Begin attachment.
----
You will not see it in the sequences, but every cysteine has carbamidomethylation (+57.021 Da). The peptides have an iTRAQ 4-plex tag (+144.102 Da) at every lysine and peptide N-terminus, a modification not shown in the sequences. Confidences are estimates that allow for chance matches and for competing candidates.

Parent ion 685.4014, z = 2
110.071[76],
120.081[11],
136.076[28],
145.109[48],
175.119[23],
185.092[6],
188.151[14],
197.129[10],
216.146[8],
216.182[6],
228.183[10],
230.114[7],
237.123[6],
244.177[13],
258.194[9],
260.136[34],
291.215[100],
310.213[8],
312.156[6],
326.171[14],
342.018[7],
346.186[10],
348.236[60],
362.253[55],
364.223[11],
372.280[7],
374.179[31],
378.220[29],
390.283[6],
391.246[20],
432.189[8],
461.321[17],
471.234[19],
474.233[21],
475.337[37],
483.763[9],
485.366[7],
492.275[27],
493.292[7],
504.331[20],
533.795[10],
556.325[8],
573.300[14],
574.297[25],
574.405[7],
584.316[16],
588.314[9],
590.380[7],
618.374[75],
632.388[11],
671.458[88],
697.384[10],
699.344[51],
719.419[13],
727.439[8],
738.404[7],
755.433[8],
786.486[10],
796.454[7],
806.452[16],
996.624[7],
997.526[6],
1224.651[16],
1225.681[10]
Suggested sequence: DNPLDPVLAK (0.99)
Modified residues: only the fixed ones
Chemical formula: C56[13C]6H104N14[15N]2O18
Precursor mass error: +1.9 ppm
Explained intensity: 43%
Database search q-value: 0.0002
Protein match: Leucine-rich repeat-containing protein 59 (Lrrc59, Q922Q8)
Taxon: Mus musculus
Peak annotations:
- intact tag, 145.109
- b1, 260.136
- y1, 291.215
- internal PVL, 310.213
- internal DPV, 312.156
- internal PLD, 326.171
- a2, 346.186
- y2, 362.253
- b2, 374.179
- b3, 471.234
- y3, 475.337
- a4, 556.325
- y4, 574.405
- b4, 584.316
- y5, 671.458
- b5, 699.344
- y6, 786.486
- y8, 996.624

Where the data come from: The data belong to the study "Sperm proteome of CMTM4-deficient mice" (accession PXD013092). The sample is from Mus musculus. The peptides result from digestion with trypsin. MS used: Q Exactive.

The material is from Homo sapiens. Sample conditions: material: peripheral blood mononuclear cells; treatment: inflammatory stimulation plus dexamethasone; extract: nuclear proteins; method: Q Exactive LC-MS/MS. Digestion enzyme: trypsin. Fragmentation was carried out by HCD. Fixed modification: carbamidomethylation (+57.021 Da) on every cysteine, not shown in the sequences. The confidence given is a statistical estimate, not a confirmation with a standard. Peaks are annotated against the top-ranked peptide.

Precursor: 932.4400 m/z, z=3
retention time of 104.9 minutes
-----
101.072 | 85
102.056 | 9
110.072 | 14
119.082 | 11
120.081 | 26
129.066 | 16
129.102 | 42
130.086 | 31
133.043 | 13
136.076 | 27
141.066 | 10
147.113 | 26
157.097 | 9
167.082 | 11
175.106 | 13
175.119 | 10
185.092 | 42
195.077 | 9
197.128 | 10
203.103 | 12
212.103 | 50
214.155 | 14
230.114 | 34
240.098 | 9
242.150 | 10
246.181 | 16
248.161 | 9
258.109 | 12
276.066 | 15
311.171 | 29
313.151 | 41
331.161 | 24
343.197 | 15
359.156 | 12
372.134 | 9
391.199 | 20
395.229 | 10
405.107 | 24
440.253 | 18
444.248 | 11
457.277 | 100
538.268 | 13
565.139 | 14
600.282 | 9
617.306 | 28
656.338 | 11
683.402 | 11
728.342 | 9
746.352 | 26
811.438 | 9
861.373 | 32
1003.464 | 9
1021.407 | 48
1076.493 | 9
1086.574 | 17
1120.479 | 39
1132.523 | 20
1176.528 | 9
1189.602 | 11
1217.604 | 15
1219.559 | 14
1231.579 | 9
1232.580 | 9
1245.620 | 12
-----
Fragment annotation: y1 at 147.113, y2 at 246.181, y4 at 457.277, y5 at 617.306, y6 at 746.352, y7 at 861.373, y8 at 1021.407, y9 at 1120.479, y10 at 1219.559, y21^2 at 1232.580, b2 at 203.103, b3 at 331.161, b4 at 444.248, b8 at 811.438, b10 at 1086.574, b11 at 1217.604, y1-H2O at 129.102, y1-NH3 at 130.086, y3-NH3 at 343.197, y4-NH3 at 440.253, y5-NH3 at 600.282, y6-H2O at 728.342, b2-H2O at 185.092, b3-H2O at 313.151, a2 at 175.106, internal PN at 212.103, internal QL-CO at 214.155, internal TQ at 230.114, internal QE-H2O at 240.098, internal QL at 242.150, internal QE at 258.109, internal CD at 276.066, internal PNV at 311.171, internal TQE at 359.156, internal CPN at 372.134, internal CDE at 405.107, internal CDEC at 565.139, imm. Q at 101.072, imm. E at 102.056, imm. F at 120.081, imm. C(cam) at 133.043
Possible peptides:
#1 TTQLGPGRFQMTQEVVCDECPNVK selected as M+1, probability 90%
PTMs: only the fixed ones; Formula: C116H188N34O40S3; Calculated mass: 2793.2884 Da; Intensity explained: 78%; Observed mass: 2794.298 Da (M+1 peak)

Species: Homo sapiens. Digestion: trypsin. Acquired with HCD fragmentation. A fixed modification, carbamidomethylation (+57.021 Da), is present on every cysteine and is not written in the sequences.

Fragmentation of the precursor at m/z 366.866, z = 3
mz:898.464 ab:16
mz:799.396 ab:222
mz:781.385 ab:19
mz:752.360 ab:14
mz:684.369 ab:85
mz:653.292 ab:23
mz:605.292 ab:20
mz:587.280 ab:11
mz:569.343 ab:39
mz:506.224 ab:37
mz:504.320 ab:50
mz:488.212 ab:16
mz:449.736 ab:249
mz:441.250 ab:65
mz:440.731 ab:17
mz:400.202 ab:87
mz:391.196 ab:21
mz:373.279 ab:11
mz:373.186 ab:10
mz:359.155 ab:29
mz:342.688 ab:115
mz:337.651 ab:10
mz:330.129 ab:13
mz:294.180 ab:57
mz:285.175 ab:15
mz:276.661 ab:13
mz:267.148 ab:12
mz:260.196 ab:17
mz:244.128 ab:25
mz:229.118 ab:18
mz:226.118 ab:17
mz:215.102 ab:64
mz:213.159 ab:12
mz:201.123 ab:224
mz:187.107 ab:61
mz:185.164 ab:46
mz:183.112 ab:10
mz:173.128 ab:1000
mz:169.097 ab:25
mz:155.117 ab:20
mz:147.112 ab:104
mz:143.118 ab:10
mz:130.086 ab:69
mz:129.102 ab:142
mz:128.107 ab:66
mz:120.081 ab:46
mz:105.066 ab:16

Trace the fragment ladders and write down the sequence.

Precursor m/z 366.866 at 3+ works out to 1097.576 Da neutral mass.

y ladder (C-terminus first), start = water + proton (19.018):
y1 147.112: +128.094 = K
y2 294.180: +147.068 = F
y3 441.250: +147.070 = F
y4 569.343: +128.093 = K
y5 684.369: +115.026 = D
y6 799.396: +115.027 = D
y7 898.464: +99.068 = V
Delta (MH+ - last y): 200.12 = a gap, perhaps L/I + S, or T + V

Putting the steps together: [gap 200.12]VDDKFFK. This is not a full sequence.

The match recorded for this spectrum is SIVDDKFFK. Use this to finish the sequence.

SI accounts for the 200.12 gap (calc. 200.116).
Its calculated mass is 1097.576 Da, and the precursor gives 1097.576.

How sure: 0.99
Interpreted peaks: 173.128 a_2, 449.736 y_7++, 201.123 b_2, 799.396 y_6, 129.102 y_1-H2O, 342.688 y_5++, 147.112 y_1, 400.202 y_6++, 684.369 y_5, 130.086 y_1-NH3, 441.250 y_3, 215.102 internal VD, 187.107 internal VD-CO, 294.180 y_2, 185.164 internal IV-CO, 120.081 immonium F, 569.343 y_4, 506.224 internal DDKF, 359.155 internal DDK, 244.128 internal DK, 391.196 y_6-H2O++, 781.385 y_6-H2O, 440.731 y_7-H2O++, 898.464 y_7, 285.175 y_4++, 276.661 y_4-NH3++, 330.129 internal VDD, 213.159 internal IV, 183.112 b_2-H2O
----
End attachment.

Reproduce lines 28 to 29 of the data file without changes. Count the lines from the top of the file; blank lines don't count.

372.280[7],
374.179[31],